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Scaffolding proteins in G-protein signaling.

Andreeva AV, Kutuzov MA, Voyno-Yasenetskaya TA - J Mol Signal (2007)

Bottom Line: A number of scaffolding proteins have been identified that regulate various facets of GPCR signaling.In this review, we summarize current knowledge concerning those scaffolding proteins that are known to directly bind heterotrimeric G proteins, and discuss the composition of the protein complexes they assemble and their effects on signal transduction.Emerging evidence about possible ways of regulation of activity of these scaffolding proteins is also discussed.

View Article: PubMed Central - HTML - PubMed

Affiliation: Department of Pharmacology, College of Medicine, University of Illinois at Chicago, 909 S, Wolcott Ave, Chicago, Illinois 60612, USA. tvy@uic.edu.

ABSTRACT
Heterotrimeric G proteins are ubiquitous signaling partners of seven transmembrane-domain G-protein-coupled receptors (GPCRs), the largest (and most important pharmacologically) receptor family in mammals. A number of scaffolding proteins have been identified that regulate various facets of GPCR signaling. In this review, we summarize current knowledge concerning those scaffolding proteins that are known to directly bind heterotrimeric G proteins, and discuss the composition of the protein complexes they assemble and their effects on signal transduction. Emerging evidence about possible ways of regulation of activity of these scaffolding proteins is also discussed.

No MeSH data available.


Signaling complexes assembled by TPR-repeat scaffolding proteins: TPR1 (A) and RACK1 (B). See main text for description.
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Figure 2: Signaling complexes assembled by TPR-repeat scaffolding proteins: TPR1 (A) and RACK1 (B). See main text for description.

Mentions: TPR1 was initially identified as a protein containing three TPR motifs, which interacts with the GAP domain of neurofibromin (NF1) [40]. It also interacts with and is a co-chaperone of Hsp70 [41,42]. TPR1 was found to interact with Gα16, as well as Gαq, Gαs, and to a much lesser extent with Gαi (but not Gα13 or Gαt), as well as with HA-Ras (but not Rho, Cdc42 and Rac) [43]. In the absence of Gα16, HA-Ras was found to bind to TPR1 preferentially in the activated conformation, however in the presence of Gα16 binding was similar for activated and inactive HA-Ras. Binding of Gα16 facilitated binding of HA-Ras to TPR1 and led to accumulation of the activated Ras (Fig. 2A), apparently by stabilizing the activated conformation, rather than by promoting GDP-GTP exchange. In contrast, binding of HA-Ras had no effect on the binding of Gα16. The physiological role of the formation of the Gα16-TPR1-Ras complex remains to be explored.


Scaffolding proteins in G-protein signaling.

Andreeva AV, Kutuzov MA, Voyno-Yasenetskaya TA - J Mol Signal (2007)

Signaling complexes assembled by TPR-repeat scaffolding proteins: TPR1 (A) and RACK1 (B). See main text for description.
© Copyright Policy - open-access
Related In: Results  -  Collection

License
Show All Figures
getmorefigures.php?uid=PMC2211295&req=5

Figure 2: Signaling complexes assembled by TPR-repeat scaffolding proteins: TPR1 (A) and RACK1 (B). See main text for description.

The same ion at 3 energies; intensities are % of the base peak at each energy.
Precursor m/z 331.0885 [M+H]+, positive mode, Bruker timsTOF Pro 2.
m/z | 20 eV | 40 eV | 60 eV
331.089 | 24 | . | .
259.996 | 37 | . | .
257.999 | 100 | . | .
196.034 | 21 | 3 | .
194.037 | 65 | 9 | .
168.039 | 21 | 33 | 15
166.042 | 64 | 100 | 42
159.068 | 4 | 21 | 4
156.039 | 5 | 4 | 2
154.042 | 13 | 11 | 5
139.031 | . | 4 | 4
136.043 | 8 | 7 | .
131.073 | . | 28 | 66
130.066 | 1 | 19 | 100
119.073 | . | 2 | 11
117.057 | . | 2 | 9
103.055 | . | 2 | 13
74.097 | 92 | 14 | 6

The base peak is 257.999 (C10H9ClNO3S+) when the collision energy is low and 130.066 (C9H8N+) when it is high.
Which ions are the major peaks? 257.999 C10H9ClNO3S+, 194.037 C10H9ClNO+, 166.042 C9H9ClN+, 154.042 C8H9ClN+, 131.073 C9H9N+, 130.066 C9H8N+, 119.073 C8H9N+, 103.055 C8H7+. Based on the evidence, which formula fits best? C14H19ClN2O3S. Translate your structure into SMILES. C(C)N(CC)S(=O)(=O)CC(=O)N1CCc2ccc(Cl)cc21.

Mentions: TPR1 was initially identified as a protein containing three TPR motifs, which interacts with the GAP domain of neurofibromin (NF1) [40]. It also interacts with and is a co-chaperone of Hsp70 [41,42]. TPR1 was found to interact with Gα16, as well as Gαq, Gαs, and to a much lesser extent with Gαi (but not Gα13 or Gαt), as well as with HA-Ras (but not Rho, Cdc42 and Rac) [43]. In the absence of Gα16, HA-Ras was found to bind to TPR1 preferentially in the activated conformation, however in the presence of Gα16 binding was similar for activated and inactive HA-Ras. Binding of Gα16 facilitated binding of HA-Ras to TPR1 and led to accumulation of the activated Ras (Fig. 2A), apparently by stabilizing the activated conformation, rather than by promoting GDP-GTP exchange. In contrast, binding of HA-Ras had no effect on the binding of Gα16. The physiological role of the formation of the Gα16-TPR1-Ras complex remains to be explored.

Bottom Line: A number of scaffolding proteins have been identified that regulate various facets of GPCR signaling.In this review, we summarize current knowledge concerning those scaffolding proteins that are known to directly bind heterotrimeric G proteins, and discuss the composition of the protein complexes they assemble and their effects on signal transduction.Emerging evidence about possible ways of regulation of activity of these scaffolding proteins is also discussed.

View Article: PubMed Central - HTML - PubMed

Affiliation: Department of Pharmacology, College of Medicine, University of Illinois at Chicago, 909 S, Wolcott Ave, Chicago, Illinois 60612, USA. tvy@uic.edu.

ABSTRACT
Heterotrimeric G proteins are ubiquitous signaling partners of seven transmembrane-domain G-protein-coupled receptors (GPCRs), the largest (and most important pharmacologically) receptor family in mammals. A number of scaffolding proteins have been identified that regulate various facets of GPCR signaling. In this review, we summarize current knowledge concerning those scaffolding proteins that are known to directly bind heterotrimeric G proteins, and discuss the composition of the protein complexes they assemble and their effects on signal transduction. Emerging evidence about possible ways of regulation of activity of these scaffolding proteins is also discussed.

No MeSH data available.